Marina Singh was Eckman’s colleague and used to be a student of Dr. Swenson. Both the pharmaceutical company and Eckman’s wife are leaning on her to go to Brazil and find answers for them. The company still wants to know about the research they’re funding while the wife needs answers about her husband's death and funeral.
Reluctantly Marina, who is fighting her own demons, starts what will turn out to be a long journey, first to find her way to Dr. Swenson and then to find the answers she needs.
But once she finds herself in the jungle things start changing for Marina. Her loyalties shift, her priorities change and if she does make it out of in the jungle in one piece she will be a different woman.

This is a fascinating book. I was intrigued by the characters and what they were facing from the very first page. Ann Patchett has a way with words that pushes me forward through the story. At several times I found myself torn between wanting to rush along in order to find out what was going to happen, where the story was leading, and wanting to take it slow so that I could give the wonderful words, sentences and constructions all the attention they deserve.
All sorts of questions are raised in this book; questions about motivation, about the rights and wrongs in living with and interfering in a different, less advanced community. We’re left wondering about obsession and whether the end always justifies the means.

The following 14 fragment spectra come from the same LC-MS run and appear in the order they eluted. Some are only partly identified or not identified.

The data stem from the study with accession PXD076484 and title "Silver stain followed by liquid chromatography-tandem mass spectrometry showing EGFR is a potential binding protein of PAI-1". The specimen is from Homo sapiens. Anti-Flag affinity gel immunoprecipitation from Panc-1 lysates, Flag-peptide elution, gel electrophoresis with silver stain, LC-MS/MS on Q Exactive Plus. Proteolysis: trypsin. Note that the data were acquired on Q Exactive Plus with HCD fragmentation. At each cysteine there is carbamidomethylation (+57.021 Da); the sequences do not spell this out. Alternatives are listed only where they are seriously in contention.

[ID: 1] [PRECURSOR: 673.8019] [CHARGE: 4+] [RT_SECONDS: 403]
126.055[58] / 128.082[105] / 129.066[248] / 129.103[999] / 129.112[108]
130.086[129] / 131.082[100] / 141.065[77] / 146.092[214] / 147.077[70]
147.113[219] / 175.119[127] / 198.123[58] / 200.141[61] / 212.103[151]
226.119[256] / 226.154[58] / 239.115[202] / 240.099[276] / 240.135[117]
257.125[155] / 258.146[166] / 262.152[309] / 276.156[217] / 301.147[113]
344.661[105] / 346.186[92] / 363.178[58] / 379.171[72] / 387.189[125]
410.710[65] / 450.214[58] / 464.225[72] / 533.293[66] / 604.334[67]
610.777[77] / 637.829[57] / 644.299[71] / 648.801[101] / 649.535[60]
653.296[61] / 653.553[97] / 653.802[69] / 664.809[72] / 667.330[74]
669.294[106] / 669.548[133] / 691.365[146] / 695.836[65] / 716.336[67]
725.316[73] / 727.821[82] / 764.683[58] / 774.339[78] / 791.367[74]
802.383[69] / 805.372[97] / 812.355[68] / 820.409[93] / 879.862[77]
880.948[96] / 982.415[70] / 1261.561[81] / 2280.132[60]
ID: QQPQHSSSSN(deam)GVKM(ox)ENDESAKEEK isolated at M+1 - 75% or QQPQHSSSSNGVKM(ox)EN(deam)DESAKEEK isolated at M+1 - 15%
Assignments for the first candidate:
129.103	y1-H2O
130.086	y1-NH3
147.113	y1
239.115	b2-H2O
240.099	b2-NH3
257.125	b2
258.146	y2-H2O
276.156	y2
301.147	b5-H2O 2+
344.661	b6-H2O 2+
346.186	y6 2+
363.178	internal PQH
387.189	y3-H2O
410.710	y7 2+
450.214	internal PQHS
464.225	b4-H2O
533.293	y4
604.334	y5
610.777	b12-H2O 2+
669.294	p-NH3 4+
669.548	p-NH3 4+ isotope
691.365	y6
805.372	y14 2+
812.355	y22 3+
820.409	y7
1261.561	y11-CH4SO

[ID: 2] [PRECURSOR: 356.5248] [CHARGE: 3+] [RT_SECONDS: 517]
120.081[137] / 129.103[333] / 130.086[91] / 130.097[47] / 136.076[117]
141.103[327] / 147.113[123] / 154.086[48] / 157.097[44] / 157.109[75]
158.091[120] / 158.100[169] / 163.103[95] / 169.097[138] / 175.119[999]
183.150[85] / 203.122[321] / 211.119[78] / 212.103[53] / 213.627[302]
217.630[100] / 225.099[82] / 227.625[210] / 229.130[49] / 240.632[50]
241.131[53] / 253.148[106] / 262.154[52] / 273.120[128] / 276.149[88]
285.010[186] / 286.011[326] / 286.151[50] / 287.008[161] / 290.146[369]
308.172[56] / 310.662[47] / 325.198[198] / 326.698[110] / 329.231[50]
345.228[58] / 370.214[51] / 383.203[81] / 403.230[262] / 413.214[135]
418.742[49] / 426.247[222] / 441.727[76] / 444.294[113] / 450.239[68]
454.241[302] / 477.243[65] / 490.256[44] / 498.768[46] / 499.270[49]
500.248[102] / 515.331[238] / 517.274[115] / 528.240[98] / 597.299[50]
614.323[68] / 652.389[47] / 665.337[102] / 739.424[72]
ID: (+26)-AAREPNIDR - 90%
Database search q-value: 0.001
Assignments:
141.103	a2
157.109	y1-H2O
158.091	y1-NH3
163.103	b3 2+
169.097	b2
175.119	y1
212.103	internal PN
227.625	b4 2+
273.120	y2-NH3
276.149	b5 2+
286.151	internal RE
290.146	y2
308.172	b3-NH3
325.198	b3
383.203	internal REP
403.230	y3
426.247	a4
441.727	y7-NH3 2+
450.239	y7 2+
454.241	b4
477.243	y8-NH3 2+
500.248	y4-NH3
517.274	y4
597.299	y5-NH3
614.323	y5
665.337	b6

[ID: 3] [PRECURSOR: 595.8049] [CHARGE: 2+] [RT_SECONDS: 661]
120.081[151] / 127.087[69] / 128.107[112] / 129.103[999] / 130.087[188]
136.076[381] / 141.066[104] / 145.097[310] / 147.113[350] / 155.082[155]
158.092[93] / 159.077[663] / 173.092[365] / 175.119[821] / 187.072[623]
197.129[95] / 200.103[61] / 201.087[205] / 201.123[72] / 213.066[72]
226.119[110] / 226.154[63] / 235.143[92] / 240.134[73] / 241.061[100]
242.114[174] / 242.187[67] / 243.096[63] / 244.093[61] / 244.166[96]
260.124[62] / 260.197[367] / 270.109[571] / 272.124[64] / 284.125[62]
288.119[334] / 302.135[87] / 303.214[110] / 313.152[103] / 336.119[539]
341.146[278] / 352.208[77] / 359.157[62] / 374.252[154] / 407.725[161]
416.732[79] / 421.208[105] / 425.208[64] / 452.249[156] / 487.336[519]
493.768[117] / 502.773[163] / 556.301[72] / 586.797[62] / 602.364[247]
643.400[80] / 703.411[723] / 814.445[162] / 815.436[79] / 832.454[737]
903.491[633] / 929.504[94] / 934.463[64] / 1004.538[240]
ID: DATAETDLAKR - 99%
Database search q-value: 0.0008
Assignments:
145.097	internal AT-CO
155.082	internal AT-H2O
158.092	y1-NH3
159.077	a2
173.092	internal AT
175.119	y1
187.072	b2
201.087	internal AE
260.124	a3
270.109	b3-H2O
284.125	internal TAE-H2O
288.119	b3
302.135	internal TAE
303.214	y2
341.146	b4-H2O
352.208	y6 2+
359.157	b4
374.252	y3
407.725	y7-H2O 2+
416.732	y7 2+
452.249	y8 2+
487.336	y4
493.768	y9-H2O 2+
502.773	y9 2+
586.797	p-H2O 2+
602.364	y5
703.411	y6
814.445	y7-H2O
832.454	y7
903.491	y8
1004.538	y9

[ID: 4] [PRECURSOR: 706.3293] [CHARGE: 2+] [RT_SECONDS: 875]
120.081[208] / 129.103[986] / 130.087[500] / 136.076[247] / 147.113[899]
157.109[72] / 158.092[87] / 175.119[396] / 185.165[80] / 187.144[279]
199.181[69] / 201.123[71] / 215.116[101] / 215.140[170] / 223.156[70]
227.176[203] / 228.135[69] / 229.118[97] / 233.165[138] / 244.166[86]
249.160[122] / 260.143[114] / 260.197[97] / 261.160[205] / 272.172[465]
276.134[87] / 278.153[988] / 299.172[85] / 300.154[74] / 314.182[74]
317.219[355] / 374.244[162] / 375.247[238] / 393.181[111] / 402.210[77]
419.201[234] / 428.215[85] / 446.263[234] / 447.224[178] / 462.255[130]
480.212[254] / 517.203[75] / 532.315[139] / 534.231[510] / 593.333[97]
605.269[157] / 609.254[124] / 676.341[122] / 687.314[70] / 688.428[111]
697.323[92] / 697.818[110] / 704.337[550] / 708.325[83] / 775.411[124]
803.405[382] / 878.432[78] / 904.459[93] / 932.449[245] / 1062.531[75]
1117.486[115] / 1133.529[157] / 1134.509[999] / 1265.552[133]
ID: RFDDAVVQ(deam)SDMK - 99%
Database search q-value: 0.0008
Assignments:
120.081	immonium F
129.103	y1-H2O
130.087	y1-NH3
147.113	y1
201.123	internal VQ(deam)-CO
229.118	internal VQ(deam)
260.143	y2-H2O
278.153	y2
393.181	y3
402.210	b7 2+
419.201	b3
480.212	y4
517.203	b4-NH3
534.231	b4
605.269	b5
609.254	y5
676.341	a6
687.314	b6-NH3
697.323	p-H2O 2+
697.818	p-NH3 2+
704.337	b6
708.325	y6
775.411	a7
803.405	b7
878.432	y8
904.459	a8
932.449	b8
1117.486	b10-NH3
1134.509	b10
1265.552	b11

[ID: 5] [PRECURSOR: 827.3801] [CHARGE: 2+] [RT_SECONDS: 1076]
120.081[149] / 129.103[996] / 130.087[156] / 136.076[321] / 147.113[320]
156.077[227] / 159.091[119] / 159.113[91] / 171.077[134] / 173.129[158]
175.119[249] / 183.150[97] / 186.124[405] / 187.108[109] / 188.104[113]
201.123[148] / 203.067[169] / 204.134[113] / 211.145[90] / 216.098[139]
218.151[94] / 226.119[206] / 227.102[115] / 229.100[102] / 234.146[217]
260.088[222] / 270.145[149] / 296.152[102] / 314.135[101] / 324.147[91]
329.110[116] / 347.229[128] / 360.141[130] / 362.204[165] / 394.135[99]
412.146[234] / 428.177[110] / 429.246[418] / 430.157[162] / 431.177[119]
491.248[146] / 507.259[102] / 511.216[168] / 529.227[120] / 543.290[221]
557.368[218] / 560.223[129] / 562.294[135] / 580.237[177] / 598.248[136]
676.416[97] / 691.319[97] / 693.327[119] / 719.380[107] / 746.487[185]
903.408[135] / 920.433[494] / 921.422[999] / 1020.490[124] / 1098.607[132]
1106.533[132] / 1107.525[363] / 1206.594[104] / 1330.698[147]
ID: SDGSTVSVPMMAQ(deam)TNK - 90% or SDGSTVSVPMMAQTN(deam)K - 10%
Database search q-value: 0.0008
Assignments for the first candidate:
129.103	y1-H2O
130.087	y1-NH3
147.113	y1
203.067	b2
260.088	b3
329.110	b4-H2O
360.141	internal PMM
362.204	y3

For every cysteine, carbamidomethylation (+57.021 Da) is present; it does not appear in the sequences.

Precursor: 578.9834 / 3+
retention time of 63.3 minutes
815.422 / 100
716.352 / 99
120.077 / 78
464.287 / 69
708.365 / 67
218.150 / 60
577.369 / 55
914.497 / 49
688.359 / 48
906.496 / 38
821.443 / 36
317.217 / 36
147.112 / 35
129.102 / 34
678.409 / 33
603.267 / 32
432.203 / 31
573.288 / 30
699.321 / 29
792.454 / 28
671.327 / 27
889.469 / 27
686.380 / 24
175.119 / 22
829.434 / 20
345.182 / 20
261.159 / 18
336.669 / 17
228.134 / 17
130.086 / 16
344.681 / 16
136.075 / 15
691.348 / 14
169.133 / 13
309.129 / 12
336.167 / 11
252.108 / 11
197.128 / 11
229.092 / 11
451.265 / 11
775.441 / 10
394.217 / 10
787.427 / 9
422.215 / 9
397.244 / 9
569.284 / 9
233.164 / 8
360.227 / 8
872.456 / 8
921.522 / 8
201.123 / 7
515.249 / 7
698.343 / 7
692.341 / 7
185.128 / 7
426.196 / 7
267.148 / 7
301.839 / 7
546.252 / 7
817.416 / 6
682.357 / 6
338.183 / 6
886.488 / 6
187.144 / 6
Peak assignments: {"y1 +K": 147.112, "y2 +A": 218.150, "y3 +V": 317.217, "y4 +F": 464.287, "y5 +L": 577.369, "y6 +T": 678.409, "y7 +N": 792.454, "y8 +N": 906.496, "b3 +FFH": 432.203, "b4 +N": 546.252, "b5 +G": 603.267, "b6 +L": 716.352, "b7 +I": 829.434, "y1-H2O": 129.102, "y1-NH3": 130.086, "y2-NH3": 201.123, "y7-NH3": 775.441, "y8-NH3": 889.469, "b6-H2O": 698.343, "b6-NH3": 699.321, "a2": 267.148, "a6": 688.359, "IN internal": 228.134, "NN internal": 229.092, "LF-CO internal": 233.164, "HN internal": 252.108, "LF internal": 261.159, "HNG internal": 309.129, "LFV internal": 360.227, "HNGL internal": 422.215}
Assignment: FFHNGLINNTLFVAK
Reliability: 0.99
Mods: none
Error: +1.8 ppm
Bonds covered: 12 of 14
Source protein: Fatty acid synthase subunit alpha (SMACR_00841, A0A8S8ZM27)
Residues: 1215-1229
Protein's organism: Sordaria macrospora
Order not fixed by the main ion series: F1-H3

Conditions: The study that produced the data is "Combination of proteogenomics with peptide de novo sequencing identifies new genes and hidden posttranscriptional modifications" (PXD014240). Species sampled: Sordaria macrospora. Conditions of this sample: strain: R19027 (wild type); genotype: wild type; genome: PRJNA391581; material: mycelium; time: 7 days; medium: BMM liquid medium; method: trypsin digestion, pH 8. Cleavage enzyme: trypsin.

This story and the issues it raises will stay for a long time, and I can see myself reading it again at some point in the future because I feel that in the end I did read it faster than I should have.

Thursday, August 18, 2011


Pages: 370
Date: 17/08/2011
Grade: 5-
Details: no. 1 Shades of London
                     Young Adult
                    Received from and reviewed for Book Geeks

When teenager Aurora (Rory) Deveaux flies from Louisiana to London to start life at a boarding school she’s entering a new, and much cooler world.
All her worries about fitting in and having to play hockey are soon overshadowed by a real threat though. Horrific murders are being committed in London. Murders that copy those committed by Jack the Ripper more than a century ago. Murders that bring panic and excitement, Rippermania, to London and which the police are at a loss to solve since the perpetrator manages to remain invisible from the many security cameras in the city.
After one such murder Rory sees a man who may well be new Ripper, but her friend Jazza, who is with her at the time doesn’t see anybody at all. After taking her statement the police appear to lose interest in Rory and what she saw, but she does find herself with a new and rather strange roommate and before long Rory discovers some disturbing facts about herself, about the world around her and finds herself up to her neck in a potentially very dangerous murder investigation.

This book was a very pleasant surprise. I knew absolutely nothing about Maureen Johnson before reading this book, although my daughter had been telling me she wanted to read books by this author for ages.
It turns out that Johnson is an inspired story-teller. This book is imaginative, original and fascinating. While it deals with a lot of teenage issues you’ll find in most young adult fiction, it seamlessly includes supernatural elements as well as a bone chilling mystery. I found myself compulsively turning the pages, rooting for Rory and her friends while also laughing at loud on several occasions.